The Defend Trade Secrets Act of 2014
On April 29, 2014, Senators Christopher Coons (D-Del) and Orrin Hatch (R-Utah) introduced a bipartisan bill (S.2267), entitled the Defend Trade Secrets Act of 2014 (“DTSA”). If enacted, the DTSA will allow companies to protect their trade secrets in federal court.
The DTSA authorizes a trade secret owner to bring a civil cause of action in federal court for either a violation of the Economic Espionage Act; or a “misappropriation of a trade secret that is related to a product or service used in, or intended for use in, interstate or foreign commerce.” The DTSA would provide trade secret owners with federal rights and remedies, including injunctions and treble damages for willful and malicious misappropriation. It would also allow a trade secret owner to obtain ex parte relief to preserve and seize evidence of trade theft. The statute of limitations for a claim is 5 years.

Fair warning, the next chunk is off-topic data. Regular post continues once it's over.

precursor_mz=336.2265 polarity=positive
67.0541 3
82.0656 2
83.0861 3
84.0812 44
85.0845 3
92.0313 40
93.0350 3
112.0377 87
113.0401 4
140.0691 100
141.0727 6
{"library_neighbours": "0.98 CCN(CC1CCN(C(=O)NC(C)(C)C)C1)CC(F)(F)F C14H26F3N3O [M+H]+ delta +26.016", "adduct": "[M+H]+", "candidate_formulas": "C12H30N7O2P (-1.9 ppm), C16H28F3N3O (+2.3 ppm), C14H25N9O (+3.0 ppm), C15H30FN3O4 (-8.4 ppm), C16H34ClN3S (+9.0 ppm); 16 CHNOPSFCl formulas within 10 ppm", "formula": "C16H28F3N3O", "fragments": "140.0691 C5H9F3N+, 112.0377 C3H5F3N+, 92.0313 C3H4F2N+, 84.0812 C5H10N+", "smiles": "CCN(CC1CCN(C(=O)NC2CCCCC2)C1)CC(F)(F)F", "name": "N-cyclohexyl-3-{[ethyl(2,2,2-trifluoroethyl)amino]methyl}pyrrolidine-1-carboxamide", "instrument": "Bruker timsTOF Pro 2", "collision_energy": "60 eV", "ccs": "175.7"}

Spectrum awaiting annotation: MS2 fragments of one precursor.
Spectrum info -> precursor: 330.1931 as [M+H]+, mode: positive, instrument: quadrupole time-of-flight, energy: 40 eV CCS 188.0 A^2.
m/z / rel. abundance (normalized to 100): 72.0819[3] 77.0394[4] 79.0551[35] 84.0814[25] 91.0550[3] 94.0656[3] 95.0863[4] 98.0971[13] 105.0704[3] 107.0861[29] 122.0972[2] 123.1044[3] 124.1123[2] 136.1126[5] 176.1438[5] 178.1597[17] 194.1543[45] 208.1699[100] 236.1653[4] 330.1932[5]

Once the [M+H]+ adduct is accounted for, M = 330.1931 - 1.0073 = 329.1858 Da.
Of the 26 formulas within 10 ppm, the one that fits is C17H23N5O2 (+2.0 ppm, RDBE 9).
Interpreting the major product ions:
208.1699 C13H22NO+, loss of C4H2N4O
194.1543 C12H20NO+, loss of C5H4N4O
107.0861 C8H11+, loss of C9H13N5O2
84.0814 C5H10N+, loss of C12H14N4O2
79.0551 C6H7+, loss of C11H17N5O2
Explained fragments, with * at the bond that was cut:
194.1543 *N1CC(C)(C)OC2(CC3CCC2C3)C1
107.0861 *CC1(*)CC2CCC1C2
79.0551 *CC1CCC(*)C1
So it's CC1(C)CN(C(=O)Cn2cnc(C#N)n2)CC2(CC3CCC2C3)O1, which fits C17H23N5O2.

Unlike other types of intellectual property (i.e., patents, copyrights and trademarks), there is currently no federal civil cause of action for trade secret misappropriation. While the Economic Espionage Act addresses trade secret theft, it is a criminal statute and creates no private civil cause of action for injured parties. Currently, trade secrets may only be protected by one of the state law forms of the Uniform Trade Secrets Act (UTSA), other state statutory law and/or common law. The DTSA will not preempt state law causes of action.